-Henry David Thoreau-

Cranberries grow on vines or low shrubs. To set up a cranberry field, called a bog (hence the chapter subtitle), a layer of topsoil is removed to build a levee around the field. The vines are in the center and actually for most of the growing season, the vines are kept moist and not drowning in water.

Before harvesting, the berries must mature first. Actually, at the onset of maturity, the berries are white in color - this is where we get white cranberry juice from. But let them on the vine longer and they turn into the red we are all familiar with.

Now per the above quote, cranberries can be hand-picked. But the more interesting way is that at harvest time, the bog is flooded with say 6-8 inches of water. The pockets of air embedded in the cranberry will cause it to break free from the vines and float. Once on top, the prevailing wind at the time will gather all the cranberries in one corner of the bog and gathering them becomes fairly easy. I have a vivid memory of seeing a dog standing in the bog with the farmer as they were gathering the berries one October in Massachusetts.

Around 95% of the cranberries that are harvested are processed in some way before showing up on the shelves. The ever-present canned cranberry sauce was invented by someone who wanted to put the damaged cranberries to some good use.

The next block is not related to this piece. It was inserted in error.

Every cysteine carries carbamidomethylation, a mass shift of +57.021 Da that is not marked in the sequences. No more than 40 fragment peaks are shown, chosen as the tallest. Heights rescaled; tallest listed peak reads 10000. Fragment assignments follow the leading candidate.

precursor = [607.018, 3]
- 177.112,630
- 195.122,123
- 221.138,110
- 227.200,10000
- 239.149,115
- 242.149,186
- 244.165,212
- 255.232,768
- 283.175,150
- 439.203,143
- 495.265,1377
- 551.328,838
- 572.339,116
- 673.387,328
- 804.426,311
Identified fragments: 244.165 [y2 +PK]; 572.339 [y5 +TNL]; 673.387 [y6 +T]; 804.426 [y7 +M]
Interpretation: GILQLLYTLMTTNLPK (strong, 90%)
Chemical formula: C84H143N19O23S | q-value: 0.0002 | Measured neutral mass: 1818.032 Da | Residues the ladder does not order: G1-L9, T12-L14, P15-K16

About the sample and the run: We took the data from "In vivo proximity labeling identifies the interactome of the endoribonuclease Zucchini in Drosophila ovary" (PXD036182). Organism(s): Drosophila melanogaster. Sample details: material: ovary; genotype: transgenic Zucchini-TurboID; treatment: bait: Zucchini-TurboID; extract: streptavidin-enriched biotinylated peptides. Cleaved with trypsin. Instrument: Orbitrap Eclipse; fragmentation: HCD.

“I made cranberry sauce, and when it was done, put it into a dark blue bowl for the beautiful contrast. I was thinking, doing this, about the old ways of gratitude: Indians thanking the deer they'd slain, grace before supper, kneeling before bed. I was thinking that gratitude is too much absent in our lives now, and we need it back, even if it only takes the form of acknowledging the blue of a bowl against the red of cranberries.”
-Elizabeth Berg, “Open House”-

So what I like is a recipe that deals with the leftover jellied cranberry sauce from Thanksgiving. I’ve seen a few of these and this one has some whole grain flour and oats and other good stuff.


Preheat oven to 400 degrees, get a muffin pan and use paper baking cups for the muffins. I tried without the baking cups, but the pieces of the cooked jellied cranberry will stick to the pan easily, so it was hard getting the muffins out without tearing them.

Dry ingredients: